Following last year’s Digital.NYC initiative, IBM has recently announced techberlin.com in partnership with City of Berlin. The arrangement is similar to what IBM has been doing with the City of New York since October 2014. Techberlin.com which also involves some other local organisations is a portal aimed at technology start-ups. The features include a job board, local events information, news and a city map of resources beneficial to start-ups such as work spaces. Start-ups can join the portal through which they can then be easily discovered by investors, job seekers and others. As with the New York venture, the portal will be hosted by IBM in its SoftLayer cloud, and there will be other incentives such as up to $120,000 in cloud credits for qualifying local start-ups.

There is no doubt that any support for emerging technology companies from a collaboration between large organisations like IBM and government is a good thing. We have seen for a number of years how government support in Silicon Valley, London and Israel has driven successful start-up based economies. Enterprises and big tech vendors have been keen to both feed this community and benefit from it. What IBM is demonstrating in New York and Berlin is how tech vendors can collaborate more directly with government.

However the true value to start-ups is not in the technology or features of the portal itself. Start-ups do not need IBM or local government to create a jobs board, they can do that themselves. What they do need is access to customers and markets. Unlike the Facebook and Twitter generation, today’s new businesses tend to be more enterprise focused. Just consider the likes of Box, Huddle or Xero. To be successful they need to win the business of enterprises, the kind of customers that IBM has been working with for decades. It is here that companies like IBM can prove incredibly helpful.

Fortunately enterprises are also interested in learning from and working with start-ups. As software is becoming the key differentiator amongst enterprises, they realise that they need to be more innovative and deliver that innovation to market faster: something that start-ups are especially good at. While at the same time many employees within enterprises are using or demanding the type of products that start-ups provide. The aforementioned Box and Huddle are great examples of enterprise focused start-ups with products that enterprise users actually want to use.

That means enterprises having to engage with new micro-organisations as suppliers or partners or in some cases through acquisition. We’re seeing this across industries from banking to pharmaceutical and retail. A lesson learned from Digital.NYC was that enterprises wanted to use the portal to find and engage with start-ups. This is to be reflected in Techberlin.com where discovery will be easier for enterprises. IBM’s ability to act as a bridge between enterprise and start-up is a role that the company has embraced through various activities and across global markets.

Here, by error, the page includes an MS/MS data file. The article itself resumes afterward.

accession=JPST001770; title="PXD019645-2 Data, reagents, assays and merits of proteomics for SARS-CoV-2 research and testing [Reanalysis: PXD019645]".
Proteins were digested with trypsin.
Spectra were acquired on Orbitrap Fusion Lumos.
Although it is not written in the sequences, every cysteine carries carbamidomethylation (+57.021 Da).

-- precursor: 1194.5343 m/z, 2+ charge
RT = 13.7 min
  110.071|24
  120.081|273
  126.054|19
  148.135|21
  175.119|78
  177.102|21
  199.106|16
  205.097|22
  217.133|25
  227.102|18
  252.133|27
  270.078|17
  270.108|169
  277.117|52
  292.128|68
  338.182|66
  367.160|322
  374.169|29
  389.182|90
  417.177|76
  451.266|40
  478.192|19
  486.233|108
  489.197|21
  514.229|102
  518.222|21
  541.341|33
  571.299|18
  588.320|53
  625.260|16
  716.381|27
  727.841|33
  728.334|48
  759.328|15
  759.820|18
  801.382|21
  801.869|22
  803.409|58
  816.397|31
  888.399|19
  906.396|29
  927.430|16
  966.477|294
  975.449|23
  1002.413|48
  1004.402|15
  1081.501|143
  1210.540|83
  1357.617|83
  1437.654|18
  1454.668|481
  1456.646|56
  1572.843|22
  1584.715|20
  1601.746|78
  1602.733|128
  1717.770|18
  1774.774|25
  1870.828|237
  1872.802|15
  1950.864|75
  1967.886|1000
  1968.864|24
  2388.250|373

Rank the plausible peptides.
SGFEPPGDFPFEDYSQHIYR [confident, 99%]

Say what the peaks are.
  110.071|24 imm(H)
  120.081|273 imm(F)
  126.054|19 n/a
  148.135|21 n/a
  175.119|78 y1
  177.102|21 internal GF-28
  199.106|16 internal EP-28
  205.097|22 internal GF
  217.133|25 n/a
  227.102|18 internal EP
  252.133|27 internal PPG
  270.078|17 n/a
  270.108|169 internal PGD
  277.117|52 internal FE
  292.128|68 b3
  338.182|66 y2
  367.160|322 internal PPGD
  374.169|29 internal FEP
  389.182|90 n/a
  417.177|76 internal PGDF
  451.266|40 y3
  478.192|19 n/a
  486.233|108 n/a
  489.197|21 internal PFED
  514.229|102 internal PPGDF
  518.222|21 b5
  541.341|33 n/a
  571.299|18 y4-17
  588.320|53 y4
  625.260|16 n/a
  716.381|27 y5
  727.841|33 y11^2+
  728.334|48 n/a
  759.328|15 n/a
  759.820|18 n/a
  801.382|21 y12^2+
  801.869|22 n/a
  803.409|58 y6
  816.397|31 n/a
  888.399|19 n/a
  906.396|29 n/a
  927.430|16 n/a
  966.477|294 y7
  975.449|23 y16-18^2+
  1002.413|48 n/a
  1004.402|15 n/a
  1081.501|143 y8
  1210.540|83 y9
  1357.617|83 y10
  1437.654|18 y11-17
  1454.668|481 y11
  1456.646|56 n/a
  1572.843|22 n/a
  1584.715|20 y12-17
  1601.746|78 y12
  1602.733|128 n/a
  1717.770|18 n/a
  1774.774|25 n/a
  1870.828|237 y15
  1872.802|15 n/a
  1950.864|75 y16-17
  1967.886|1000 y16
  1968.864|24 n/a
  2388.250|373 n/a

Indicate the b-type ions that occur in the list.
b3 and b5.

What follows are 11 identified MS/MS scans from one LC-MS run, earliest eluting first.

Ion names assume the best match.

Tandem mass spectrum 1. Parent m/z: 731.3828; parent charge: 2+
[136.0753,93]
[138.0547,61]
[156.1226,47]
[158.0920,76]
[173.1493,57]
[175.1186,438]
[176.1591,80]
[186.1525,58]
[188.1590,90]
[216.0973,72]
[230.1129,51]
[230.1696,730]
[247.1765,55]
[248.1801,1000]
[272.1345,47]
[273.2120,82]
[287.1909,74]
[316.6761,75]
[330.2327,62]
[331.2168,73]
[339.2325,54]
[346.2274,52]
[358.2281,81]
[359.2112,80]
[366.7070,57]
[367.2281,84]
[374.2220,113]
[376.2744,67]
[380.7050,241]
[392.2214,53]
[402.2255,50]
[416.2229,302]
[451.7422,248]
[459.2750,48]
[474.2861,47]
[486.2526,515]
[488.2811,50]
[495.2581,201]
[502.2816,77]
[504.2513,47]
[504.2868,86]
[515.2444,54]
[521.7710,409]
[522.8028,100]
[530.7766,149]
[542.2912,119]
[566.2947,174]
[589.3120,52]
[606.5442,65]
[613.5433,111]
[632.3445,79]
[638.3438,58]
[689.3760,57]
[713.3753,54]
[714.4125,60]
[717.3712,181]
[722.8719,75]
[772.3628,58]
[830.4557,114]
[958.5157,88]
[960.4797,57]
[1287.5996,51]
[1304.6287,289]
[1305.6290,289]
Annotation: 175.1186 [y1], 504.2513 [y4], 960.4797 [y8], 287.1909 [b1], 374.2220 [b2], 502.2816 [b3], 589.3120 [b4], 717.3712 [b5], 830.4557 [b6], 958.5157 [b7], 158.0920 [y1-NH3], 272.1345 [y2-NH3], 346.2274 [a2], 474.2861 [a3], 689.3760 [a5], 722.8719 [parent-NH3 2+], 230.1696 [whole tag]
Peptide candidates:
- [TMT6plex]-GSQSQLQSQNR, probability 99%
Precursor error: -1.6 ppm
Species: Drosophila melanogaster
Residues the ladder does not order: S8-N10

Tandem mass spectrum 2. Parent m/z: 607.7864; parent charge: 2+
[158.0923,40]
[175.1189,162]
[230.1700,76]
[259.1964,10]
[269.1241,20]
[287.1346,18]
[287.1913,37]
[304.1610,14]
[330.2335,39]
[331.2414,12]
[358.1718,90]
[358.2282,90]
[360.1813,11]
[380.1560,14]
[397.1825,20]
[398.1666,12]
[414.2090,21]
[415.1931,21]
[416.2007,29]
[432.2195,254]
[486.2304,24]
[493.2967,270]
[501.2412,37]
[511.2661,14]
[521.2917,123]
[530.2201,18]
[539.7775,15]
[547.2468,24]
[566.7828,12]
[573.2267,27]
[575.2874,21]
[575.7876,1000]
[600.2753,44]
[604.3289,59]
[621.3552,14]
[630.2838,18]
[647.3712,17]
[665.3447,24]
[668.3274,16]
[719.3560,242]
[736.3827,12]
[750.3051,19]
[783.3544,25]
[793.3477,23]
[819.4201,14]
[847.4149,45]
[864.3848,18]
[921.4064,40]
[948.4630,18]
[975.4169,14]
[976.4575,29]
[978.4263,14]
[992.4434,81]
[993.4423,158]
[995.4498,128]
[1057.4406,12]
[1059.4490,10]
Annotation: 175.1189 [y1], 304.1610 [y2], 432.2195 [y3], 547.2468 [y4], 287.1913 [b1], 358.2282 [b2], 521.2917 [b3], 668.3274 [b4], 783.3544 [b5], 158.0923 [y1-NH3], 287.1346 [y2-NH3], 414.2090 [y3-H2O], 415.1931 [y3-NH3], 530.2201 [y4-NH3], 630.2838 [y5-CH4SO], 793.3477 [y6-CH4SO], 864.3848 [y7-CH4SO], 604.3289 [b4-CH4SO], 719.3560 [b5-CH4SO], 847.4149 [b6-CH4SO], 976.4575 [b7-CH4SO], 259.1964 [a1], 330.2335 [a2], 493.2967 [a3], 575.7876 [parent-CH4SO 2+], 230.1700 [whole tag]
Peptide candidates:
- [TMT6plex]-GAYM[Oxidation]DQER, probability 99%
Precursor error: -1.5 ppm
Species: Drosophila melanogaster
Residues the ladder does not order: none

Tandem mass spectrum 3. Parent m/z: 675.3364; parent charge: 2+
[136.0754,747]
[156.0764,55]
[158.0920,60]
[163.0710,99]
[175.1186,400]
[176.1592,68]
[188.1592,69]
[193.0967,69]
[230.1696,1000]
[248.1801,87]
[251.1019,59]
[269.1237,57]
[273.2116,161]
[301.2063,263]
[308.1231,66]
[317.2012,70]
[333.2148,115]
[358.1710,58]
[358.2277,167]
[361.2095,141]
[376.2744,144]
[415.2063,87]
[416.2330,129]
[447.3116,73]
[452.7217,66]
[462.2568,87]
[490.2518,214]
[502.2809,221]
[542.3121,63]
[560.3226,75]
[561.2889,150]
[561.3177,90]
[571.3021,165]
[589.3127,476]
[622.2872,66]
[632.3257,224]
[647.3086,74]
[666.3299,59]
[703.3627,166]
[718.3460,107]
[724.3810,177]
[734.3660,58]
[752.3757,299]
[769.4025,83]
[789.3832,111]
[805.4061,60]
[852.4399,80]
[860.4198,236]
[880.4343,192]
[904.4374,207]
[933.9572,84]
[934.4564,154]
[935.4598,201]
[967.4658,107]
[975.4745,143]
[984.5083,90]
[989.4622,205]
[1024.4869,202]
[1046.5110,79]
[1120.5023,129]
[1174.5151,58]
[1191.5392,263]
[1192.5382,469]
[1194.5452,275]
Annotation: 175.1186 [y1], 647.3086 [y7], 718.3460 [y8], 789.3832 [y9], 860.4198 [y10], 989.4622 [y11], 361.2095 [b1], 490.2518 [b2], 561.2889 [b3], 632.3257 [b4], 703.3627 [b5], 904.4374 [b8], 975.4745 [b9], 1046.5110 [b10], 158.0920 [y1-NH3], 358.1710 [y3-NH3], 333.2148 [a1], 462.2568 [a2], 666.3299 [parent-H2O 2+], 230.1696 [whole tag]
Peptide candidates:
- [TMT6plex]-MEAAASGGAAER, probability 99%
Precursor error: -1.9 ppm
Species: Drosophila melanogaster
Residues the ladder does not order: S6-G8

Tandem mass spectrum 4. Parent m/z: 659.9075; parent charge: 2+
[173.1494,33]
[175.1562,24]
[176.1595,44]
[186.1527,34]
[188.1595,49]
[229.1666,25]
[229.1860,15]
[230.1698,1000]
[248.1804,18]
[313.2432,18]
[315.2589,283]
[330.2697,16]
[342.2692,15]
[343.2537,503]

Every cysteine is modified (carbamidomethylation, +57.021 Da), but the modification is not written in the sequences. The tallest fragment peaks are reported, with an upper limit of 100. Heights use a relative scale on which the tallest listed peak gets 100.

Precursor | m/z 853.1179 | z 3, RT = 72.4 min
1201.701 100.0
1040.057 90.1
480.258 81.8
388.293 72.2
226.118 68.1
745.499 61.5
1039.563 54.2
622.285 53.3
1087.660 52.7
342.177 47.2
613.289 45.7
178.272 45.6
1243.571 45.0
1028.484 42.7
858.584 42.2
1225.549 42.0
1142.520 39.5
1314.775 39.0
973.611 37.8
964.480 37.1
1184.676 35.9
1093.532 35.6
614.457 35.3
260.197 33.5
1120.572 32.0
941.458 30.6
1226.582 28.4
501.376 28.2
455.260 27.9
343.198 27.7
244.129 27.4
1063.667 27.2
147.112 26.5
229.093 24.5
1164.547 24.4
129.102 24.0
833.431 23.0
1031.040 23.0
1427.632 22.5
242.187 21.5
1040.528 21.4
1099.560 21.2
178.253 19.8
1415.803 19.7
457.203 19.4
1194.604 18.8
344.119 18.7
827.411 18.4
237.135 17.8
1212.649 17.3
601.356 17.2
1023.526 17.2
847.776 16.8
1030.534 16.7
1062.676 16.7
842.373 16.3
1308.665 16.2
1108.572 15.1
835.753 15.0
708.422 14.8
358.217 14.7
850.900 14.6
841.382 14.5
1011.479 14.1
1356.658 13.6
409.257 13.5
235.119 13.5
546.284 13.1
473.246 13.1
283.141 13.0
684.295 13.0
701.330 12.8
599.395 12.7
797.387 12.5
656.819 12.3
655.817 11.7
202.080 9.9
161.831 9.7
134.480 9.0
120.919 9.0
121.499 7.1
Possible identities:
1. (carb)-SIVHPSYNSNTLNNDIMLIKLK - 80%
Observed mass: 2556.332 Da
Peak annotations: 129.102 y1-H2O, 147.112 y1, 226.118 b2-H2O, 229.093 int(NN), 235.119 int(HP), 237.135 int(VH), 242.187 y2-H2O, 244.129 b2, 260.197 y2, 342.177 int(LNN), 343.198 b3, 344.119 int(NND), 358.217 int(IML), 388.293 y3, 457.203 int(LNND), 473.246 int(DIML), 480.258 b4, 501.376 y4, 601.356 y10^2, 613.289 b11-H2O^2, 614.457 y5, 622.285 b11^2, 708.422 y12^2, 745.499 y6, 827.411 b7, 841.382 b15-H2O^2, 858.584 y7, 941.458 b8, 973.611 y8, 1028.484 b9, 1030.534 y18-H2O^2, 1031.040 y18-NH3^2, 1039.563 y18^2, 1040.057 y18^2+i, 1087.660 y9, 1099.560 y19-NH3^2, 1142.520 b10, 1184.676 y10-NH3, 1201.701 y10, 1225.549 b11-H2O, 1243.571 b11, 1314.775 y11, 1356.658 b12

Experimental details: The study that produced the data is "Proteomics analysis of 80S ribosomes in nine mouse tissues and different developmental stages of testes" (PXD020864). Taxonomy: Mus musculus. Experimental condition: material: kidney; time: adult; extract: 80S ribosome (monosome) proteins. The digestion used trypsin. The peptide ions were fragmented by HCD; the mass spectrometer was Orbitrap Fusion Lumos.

In addition to entrepreneurs, there is also the developer community that IBM is working to engage more broadly than it has done for a while. Developers within the start-up ecosystem often fit a different profile to those in traditional enterprises and gravitate towards different architectural patterns and technologies. Recent changes to IBM’s developer portal developerWorks which provides technical resources in a number of different languages including Chinese and Brazilian Portuguese have gone a long way towards helping developers engage with its technology. developerWorks, which currently attracts 4 million developers across 195 countries per month, has undergone a major overhaul which includes a specific focus on key technology trends such as Cloud, Mobile, Web, Internet of Things, DevOps and Cognitive computing. Some areas that are especially of interest to many start-ups. Its 50k+ resources include a heavy focus on open technologies, a passion which both IBM and many new developers share.

What we will be looking for is how these initiatives are delivered on the ground, especially in Berlin which is not in IBM’s backyard. Events like Meetups and Hackathons are great ways to directly engage entrepreneurs and developers. But vendors also need people and resources on the ground and engaging through multiple third party events and organisations. Techberlin.com and Digital.NYC shows IBM is willing to collaborate with others. It will also be interesting to see where IBM may go next and will there be a similar engagement but in one of the big tech hubs (no disrespect to NYC but it is second to Silicon Valley and perhaps even now behind London) like the Valley or London?

The NYC portal has seen engagement according to the industries and special interests of New York. The Techberlin.com portal on the other hand will showcase the strong industrial foundations of the region and the prominence of the Internet of Things. If vendors like IBM are going to succeed in driving new products and services into existing customers and new start-ups, then it needs to engage directly and at a local level. Digital.NYC and Techberlin.com are great ways to achieve this and create relevance at a local level.

We have seen others do this in London and have success. Just as enterprises need to learn what makes start-ups so successful so does IBM and that cannot be done from a sprawling HQ tucked away somewhere remote. It requires action on the ground were start-ups live and thrive. So, while start-ups in Berlin may not be excited about a job board they will be by the opportunities that directly engaging with IBM and its partners could provide. At least the smart ones will.